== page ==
Sudden Cardiac Death (SCD) means the stopping of the heart – “cardiac arrest” – within a maximum of one hour from the onset of the first symptoms, or occurring in patients found dead within 24 hours of being diagnosed asymptomatic, where death is presumably due to cardiac arrhythmia or haemodynamic catastrophe. SCD can also occur without any previous symptoms. In the past, the term “sudden cardiac death” very often meant DEATH, without any possibility of prevention or treatment. Thanks to the development of modern cardiology, this is NOT the case anymore!
Sudden cardiac arrest may – but may not – lead to Sudden Cardiac Death. We can now both assess the risk and diagnose the diseases that predispose a person to sudden cardiac arrest and SCD. Thanks to this, we sometimes have the opportunity to prevent and anticipate the risk of Sudden Cardiac Death.
We are also able to effectively treat SCD – thanks to rapid resuscitation – restoring the heart rhythm and saving lives.
In addition, people who have already been rescued once and survived a sudden cardiac arrest can be very effectively protected against another event. Thus, prevention and treatment of Sudden Cardiac Death is possible, and death may be avoided.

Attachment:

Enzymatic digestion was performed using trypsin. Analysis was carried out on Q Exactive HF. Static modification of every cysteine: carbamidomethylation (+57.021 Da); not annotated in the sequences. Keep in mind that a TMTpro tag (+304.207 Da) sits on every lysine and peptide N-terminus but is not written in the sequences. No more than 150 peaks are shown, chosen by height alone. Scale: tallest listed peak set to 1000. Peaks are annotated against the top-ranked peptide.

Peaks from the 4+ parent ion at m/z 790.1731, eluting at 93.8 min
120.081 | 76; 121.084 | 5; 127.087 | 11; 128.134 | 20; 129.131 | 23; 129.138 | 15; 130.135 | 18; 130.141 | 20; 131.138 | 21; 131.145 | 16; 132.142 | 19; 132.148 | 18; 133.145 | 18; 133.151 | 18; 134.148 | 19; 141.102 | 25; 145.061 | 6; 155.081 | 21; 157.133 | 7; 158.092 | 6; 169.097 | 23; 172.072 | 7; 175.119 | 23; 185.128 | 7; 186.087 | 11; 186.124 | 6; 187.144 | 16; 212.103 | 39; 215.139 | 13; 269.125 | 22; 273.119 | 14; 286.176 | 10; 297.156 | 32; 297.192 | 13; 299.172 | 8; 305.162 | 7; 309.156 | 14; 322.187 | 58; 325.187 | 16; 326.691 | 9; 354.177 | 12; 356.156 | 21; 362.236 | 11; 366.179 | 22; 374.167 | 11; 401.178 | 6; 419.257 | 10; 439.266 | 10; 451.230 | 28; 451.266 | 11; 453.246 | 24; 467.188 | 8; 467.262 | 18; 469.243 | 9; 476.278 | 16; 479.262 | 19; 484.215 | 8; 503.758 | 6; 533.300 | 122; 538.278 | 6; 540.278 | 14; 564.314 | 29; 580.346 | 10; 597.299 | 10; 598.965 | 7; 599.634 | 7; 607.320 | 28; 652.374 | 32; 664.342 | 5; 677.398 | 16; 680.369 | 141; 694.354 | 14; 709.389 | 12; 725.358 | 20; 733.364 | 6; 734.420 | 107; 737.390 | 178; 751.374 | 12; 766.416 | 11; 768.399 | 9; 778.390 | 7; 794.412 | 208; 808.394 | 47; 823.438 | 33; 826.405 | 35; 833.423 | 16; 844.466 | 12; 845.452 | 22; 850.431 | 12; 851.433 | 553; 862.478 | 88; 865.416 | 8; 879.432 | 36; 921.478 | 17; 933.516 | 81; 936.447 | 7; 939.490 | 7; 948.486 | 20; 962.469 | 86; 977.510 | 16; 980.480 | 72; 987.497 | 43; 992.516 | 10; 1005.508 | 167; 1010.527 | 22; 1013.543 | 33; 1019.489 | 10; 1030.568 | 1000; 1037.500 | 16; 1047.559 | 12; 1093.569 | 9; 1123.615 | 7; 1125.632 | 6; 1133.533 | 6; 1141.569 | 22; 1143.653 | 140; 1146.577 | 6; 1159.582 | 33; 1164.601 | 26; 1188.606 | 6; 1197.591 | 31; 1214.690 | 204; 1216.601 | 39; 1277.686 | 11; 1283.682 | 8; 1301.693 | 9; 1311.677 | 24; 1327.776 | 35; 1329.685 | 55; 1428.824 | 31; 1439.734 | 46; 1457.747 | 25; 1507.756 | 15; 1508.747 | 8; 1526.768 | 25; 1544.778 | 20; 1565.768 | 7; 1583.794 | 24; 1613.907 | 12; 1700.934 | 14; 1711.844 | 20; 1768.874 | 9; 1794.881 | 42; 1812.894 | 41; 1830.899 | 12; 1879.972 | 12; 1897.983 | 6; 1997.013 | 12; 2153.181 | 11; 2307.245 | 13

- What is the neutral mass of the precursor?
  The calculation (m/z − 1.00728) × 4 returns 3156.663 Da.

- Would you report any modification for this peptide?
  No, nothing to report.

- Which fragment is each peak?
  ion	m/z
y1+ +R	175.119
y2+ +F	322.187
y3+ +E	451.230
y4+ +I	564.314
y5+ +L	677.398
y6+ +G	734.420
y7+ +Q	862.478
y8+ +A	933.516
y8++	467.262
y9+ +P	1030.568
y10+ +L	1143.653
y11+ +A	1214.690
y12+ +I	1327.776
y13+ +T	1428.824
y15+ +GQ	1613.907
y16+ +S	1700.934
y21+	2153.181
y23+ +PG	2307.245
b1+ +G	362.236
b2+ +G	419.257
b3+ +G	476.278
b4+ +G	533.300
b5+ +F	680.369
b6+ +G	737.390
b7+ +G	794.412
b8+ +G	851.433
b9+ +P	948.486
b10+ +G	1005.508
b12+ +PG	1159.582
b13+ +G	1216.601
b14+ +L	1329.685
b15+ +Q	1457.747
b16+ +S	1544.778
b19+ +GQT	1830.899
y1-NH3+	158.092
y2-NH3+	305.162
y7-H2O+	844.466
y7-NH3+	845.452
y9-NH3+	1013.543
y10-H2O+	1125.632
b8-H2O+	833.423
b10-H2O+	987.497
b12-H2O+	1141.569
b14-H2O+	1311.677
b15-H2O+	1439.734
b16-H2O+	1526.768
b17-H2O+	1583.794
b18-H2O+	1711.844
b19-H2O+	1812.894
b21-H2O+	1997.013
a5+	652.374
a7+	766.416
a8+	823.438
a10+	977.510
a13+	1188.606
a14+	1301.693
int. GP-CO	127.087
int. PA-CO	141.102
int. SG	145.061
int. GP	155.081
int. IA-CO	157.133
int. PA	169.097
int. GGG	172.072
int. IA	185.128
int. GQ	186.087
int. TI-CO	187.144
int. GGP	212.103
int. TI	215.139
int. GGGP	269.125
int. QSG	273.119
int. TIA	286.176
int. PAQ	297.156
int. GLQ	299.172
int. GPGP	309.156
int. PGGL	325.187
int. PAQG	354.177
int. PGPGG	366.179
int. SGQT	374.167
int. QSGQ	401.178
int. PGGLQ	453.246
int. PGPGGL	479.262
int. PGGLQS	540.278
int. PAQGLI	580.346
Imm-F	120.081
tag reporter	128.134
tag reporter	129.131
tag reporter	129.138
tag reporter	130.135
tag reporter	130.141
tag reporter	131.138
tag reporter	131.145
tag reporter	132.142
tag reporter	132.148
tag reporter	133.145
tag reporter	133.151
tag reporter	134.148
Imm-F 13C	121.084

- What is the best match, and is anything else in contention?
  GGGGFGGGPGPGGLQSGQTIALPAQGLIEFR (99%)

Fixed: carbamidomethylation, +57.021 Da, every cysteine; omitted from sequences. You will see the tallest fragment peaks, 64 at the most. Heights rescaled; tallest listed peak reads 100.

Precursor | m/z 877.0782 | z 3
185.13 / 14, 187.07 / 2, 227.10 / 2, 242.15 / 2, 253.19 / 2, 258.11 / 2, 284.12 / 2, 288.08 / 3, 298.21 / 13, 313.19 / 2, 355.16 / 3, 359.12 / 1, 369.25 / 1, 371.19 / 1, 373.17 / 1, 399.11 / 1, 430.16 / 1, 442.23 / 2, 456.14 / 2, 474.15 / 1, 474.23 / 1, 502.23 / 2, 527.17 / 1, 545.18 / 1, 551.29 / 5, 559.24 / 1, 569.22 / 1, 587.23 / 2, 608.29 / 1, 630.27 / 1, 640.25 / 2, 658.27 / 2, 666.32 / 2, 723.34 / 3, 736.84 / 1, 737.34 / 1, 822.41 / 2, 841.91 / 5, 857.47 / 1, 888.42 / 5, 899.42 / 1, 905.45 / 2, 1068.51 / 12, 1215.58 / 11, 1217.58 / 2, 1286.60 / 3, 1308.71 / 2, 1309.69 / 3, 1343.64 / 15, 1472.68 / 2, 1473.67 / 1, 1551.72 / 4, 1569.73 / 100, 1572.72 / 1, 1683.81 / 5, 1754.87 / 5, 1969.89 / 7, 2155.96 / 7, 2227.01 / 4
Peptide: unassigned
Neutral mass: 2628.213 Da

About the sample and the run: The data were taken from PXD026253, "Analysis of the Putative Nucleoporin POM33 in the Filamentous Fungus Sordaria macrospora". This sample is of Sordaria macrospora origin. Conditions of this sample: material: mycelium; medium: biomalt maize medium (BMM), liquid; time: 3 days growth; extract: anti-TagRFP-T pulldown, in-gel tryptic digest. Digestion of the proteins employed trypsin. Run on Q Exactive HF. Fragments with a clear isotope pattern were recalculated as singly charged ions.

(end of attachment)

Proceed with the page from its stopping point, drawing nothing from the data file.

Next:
Is there a difference between heart attack and cardiac arrest?
A heart attack and a cardiac arrest are two different conditions that may be linked.
A heart attack occurs when the delivery of blood to the heart muscle stops. It is often caused by a clot in a coronary artery, which supplies blood to the heart muscle. This condition is called acute coronary syndrome or myocardial infarction. The heart continues to pump blood during a heart attack. The person generally is having chest pain (there may be atypical symptoms) but is usually conscious and breathing.
A heart attack can lead to cardiac arrest, as the person is at a higher risk of having dangerous arrhythmias like ventricular fibrillation.